Recent claims of renewable energy sources being at “grid parity” with conventional energy sources are misleading to ratepayers across the United States. Renewable energy sources such as wind and solar appear cost-competitive compared to conventional energy sources such as gas, oil, and coal due to government subsidies distorting the market. The current prices being quoted for renewable energy projects do not reflect the true cost of that energy production, which is subsidized directly by federal, state, and local tax rebates and often by extra charges related to the transmission costs of those projects. There is also the cost of backing up wind and solar resources when they aren’t producing, which is an indirect subsidy that is almost impossible to quantify and therefore never reported. Therefore, the true and total cost of renewable energy only reaches “grid parity” by handicap.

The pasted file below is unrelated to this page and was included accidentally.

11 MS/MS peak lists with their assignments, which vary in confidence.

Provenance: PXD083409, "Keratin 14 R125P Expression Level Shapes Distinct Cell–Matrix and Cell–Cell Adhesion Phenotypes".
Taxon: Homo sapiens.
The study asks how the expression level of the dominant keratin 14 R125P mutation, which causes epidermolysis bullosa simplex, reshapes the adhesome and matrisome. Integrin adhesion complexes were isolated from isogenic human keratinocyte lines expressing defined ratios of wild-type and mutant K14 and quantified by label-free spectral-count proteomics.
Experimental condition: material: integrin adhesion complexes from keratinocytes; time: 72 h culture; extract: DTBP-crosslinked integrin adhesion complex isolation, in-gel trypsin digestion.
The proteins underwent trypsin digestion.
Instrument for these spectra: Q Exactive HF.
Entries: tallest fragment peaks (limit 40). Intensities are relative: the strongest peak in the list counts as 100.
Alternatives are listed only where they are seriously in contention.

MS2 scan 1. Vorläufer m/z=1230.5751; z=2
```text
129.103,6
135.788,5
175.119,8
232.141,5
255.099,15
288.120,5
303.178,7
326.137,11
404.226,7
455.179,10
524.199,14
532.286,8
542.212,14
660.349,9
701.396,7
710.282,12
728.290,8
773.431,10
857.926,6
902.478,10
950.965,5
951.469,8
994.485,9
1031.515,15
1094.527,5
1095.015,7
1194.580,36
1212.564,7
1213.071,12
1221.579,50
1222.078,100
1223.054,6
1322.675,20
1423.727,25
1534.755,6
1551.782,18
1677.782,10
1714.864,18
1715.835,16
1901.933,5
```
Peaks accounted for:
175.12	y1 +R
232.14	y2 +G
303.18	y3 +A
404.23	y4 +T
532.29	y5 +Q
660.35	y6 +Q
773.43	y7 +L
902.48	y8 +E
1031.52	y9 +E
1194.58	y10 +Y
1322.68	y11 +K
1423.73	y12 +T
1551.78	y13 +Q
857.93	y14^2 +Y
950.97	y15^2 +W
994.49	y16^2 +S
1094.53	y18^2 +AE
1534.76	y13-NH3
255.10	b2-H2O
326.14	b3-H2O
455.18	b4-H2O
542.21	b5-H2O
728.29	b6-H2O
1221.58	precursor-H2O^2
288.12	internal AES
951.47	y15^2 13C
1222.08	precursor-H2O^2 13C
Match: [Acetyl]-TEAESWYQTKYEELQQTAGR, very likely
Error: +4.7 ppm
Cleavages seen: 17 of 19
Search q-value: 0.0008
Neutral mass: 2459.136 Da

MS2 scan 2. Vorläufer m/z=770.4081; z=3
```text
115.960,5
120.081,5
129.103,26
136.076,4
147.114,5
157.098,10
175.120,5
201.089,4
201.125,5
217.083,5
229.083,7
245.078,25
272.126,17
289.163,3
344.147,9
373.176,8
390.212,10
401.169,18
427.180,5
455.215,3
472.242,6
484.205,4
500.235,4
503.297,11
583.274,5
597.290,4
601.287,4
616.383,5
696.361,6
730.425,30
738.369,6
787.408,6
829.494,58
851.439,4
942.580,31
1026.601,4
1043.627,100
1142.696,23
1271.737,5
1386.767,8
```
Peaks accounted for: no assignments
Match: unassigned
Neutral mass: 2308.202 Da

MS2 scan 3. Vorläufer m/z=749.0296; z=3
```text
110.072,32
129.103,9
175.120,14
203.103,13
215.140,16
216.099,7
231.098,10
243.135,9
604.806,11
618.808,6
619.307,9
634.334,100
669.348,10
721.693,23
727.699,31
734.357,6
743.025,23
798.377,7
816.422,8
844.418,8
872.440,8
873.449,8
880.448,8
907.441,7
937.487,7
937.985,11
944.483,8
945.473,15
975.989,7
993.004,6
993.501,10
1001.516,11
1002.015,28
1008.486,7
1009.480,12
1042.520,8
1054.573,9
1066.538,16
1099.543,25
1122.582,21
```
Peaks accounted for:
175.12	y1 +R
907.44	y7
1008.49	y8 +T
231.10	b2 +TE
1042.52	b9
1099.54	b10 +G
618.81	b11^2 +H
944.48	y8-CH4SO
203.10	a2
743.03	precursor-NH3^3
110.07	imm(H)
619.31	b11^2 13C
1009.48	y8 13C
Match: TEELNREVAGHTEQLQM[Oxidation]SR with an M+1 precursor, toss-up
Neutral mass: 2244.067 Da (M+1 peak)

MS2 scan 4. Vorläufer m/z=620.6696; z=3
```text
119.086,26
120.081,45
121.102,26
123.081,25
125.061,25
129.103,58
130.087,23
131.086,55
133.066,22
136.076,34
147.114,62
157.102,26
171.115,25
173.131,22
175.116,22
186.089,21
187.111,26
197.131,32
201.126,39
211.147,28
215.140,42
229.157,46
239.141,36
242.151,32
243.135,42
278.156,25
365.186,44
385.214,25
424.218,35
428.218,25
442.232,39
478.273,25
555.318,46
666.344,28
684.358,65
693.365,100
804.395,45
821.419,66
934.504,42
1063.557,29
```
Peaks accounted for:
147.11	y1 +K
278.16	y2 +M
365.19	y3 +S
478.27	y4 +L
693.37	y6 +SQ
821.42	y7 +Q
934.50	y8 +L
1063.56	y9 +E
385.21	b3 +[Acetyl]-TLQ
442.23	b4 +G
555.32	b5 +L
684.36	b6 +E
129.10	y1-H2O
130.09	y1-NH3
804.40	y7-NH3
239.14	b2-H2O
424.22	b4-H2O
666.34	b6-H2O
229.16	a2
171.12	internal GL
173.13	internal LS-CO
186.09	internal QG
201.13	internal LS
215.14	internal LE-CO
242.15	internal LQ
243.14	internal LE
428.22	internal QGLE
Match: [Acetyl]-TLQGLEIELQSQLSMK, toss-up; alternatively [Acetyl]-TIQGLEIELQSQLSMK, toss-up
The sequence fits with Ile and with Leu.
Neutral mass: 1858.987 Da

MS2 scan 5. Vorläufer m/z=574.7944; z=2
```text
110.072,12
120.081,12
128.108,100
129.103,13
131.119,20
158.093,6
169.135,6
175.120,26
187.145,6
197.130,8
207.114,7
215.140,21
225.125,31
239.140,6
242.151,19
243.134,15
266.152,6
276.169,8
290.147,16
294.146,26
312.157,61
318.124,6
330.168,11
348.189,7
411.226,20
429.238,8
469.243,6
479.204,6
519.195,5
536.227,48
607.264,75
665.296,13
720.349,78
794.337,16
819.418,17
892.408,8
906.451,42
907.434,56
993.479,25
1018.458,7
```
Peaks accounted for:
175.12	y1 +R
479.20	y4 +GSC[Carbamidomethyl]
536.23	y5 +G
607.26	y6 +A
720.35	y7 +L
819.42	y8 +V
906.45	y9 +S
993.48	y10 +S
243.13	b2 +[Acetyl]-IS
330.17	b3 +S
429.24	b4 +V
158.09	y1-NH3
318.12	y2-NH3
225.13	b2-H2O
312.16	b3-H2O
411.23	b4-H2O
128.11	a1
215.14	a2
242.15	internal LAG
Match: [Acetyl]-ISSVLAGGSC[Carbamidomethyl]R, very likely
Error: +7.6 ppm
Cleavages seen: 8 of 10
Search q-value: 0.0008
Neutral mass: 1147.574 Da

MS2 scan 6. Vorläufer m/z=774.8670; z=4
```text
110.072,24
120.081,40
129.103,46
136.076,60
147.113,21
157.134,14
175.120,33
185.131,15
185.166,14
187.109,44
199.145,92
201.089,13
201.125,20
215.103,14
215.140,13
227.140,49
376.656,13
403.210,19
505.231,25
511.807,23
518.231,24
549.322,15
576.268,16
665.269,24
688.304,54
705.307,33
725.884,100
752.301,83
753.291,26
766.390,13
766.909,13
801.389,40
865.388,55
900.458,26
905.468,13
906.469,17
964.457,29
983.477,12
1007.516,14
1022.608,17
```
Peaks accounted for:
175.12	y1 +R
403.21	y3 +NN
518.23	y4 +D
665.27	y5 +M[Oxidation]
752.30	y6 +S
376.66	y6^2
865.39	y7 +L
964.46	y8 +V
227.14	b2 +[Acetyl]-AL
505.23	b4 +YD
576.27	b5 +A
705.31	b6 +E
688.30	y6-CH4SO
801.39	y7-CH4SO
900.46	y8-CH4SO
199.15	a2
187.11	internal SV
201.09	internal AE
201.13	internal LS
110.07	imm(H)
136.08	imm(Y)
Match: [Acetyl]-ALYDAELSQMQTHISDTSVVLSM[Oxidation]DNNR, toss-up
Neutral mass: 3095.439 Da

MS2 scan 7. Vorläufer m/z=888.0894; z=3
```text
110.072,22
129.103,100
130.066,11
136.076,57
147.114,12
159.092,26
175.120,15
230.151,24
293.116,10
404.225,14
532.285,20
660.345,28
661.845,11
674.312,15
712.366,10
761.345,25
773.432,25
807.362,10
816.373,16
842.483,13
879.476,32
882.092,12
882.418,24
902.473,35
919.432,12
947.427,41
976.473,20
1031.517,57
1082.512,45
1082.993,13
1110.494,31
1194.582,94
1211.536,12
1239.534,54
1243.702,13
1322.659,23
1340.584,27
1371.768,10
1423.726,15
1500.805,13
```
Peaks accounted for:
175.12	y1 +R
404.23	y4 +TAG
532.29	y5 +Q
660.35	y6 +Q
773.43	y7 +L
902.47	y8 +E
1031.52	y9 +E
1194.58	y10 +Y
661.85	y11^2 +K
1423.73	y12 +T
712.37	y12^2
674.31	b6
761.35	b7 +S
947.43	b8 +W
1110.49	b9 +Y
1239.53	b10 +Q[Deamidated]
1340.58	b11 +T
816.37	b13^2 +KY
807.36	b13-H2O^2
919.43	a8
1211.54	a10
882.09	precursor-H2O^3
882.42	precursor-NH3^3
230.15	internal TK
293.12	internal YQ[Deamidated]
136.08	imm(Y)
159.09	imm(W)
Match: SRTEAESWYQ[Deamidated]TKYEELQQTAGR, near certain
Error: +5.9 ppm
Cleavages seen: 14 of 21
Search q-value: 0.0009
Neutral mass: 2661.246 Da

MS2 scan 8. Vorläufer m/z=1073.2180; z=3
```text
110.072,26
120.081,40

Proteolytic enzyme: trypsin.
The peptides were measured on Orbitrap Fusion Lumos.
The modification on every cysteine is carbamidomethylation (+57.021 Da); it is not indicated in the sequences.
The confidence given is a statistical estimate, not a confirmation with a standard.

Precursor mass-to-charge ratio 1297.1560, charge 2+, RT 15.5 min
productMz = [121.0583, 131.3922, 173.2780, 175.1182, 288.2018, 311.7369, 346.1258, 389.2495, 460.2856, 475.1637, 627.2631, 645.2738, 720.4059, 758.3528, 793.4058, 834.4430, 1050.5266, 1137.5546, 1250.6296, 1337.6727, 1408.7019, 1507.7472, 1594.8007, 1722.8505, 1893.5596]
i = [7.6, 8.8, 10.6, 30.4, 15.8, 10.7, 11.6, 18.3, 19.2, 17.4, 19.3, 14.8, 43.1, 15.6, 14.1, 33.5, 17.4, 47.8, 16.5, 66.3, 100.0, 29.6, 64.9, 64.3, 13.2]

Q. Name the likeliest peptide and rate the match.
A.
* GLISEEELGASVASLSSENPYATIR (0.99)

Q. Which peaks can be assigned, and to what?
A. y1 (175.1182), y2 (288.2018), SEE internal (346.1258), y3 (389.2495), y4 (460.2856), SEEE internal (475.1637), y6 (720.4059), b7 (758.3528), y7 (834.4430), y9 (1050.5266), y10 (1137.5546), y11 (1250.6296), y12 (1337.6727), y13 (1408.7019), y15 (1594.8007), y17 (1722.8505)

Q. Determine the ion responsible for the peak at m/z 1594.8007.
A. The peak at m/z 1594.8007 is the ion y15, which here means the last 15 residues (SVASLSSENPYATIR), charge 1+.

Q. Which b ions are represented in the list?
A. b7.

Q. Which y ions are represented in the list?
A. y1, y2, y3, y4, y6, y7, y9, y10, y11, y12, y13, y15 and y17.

The most transparent renewable energy subsidies are the federal Production Tax Credit (PTC) and the Investment Tax Credit (ITC). The PTC, which is primarily used by wind energy producers, allows renewable energy producers to reduce their tax burden as a function of how much energy they produce. The credit is currently $24 per MWh for 10 years, with 20%, 40%, and 60% reductions for facilities that begin construction in 2017, 2018, and 2019, respectively, and no credit for facilities that begin construction after 2019 [1]. The ITC, primarily used by solar producers not eligible for the PTC, provides a credit of 30% of the project’s capital costs, stepping down to 10% between 2020 and 2022 and remaining at 10% thereafter [2]. The Joint Committee on Taxation estimates these tax credits will add up to $11.8 billion in solar subsidies and $23.7 billion in wind subsidies [3] from 2017 to 2021, on top of the tens of billions already spent through these mechanisms.